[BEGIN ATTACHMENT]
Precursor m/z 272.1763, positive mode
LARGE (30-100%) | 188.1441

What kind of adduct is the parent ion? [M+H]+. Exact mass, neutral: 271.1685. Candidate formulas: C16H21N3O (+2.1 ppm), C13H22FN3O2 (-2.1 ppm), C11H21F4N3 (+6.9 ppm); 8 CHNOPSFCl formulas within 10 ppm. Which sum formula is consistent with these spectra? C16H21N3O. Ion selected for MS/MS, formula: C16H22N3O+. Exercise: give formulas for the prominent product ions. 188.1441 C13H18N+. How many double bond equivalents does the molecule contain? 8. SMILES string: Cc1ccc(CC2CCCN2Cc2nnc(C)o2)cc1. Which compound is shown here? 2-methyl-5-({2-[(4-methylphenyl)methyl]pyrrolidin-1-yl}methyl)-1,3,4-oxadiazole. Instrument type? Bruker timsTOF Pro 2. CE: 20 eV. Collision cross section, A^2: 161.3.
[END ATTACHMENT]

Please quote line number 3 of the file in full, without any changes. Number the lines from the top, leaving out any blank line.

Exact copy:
What kind of adduct is the parent ion? [M+H]+. Exact mass, neutral: 271.1685. Candidate formulas: C16H21N3O (+2.1 ppm), C13H22FN3O2 (-2.1 ppm), C11H21F4N3 (+6.9 ppm); 8 CHNOPSFCl formulas within 10 ppm. Which sum formula is consistent with these spectra? C16H21N3O. Ion selected for MS/MS, formula: C16H22N3O+. Exercise: give formulas for the prominent product ions. 188.1441 C13H18N+. How many double bond equivalents does the molecule contain? 8. SMILES string: Cc1ccc(CC2CCCN2Cc2nnc(C)o2)cc1. Which compound is shown here? 2-methyl-5-({2-[(4-methylphenyl)methyl]pyrrolidin-1-yl}methyl)-1,3,4-oxadiazole. Instrument type? Bruker timsTOF Pro 2. CE: 20 eV. Collision cross section, A^2: 161.3.